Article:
Since Brian and I get up for work at different times in the morning, we don’t get to see each other until we get home from work in the evening.  We supplement our communication needs with email and chats during the day.

me: You know, because of this bloating, I’ve had to get up and pee TWICE each night since Saturday

Brian:  eek

me:  My sleep hasn’t been good
Brian:  Have you asked Dr. Internet what to do?
me:  No…but it’s just going to tell me that I am dying.  Or pregnant.  Besides, I pooped this morning, so that’s a plus!
 Brian:  Was it a lot?
 me:  Not a lot…
 Brian:  Still good though
 me:  From 1-10, it was a 4
 Brian:  Hah
 me:  10 being MASSIVE, EPIC poo, you know, that breaks the water
 Brian:  On the Shat Scale
 me:  Right!  So at least my poo wasn’t a 1, which would be like two little nuggets…plop, plop.
 Brian:  Let’s change the subject.
 me:  Why?  This is awesome!  …This could be a blog post!

Finding shapes in the clouds

I’m going to talk to you today about ultrasounds.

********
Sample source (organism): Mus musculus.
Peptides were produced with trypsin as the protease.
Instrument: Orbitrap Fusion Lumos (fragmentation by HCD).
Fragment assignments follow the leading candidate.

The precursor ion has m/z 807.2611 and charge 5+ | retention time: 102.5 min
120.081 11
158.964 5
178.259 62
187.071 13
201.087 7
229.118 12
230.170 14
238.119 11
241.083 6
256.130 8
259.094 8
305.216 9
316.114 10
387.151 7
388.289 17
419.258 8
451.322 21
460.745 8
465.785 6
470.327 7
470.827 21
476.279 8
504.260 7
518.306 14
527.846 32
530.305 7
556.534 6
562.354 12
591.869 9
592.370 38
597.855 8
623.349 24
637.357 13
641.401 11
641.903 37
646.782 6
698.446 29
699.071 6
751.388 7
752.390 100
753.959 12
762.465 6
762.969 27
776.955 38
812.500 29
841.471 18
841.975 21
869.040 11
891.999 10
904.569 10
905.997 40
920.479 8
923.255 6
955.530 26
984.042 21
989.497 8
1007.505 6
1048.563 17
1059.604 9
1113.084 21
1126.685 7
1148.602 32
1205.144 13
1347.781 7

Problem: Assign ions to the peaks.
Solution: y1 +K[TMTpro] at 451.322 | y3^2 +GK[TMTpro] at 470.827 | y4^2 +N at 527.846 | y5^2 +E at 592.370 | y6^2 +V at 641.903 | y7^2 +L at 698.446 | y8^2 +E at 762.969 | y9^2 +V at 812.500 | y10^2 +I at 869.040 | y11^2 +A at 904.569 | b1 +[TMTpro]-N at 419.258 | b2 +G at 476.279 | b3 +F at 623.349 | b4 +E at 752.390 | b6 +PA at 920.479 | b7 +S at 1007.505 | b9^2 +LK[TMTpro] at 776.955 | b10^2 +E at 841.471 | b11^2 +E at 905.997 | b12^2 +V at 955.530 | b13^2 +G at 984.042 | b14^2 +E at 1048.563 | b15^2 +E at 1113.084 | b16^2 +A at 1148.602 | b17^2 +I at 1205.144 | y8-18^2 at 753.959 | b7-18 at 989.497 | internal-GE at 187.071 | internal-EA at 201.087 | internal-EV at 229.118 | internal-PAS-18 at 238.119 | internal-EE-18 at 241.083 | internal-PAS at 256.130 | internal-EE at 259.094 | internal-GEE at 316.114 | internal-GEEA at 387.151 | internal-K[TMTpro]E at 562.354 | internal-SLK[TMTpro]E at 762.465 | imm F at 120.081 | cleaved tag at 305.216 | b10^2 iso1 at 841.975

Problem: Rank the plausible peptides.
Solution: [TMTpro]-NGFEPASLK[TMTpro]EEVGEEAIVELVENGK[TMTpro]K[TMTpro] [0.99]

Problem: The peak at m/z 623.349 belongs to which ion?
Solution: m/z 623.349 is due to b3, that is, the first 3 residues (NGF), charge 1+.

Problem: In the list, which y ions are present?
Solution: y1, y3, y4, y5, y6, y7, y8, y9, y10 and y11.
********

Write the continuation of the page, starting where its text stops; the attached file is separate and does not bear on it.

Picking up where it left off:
They are weird.  They are uncomfortable.  Sometimes, they are hilarious.

I’ve had roughly 20 ultrasounds over the years (about 19 of which were cancer-related, and one was to check for a blood clot in my leg after it swelled to the size of one of those GMO turkey legs at the state faire).  Each experience was like the first time you let a monkey kiss you on the mouth – a little bit different and a whole lot weird.

I’ve had two kinds of ultrasounds – the kind where my abdomen is made into a slip-n-slide for hairless mice, and the kind where my vag is made into a fleshy joystick that feels like the total opposite of joy.

Recently, I had what may turn out to be my last cancer-related ultrasound…ever (which is both exciting and scary).

First, the nurselady led me from the waiting room into a more private one-person waiting room and told me not to get undressed.  Under no circumstances was I to remove clothing.  I sensed that at some point she must have experienced an embarrassing misunderstanding with a newbie patient.  Don’t worry, lady, this is old hat.

I picked up a very tattered Ladies Home Journal and tried to calm my nerves.  Even though I totally know the drill by now, I always get white coat syndrome on account of the dreaded c-word.  Oh yeah, that, and my bladder was so fucking full that I could taste the pee in the back of my throat.  Long ago I learned that if I actually drink the 304,786 oz of water they tell me to drink before my appointment, I end up having to swerve off the freeway halfway there and run into a gas station bathroom before urine drips down my legs and soaks my socks.  All I have to do is drink the milk from my morning cereal and rinse my mouth out after brushing my teeth, and my percolator fills up that peesack like clockwork, no worries.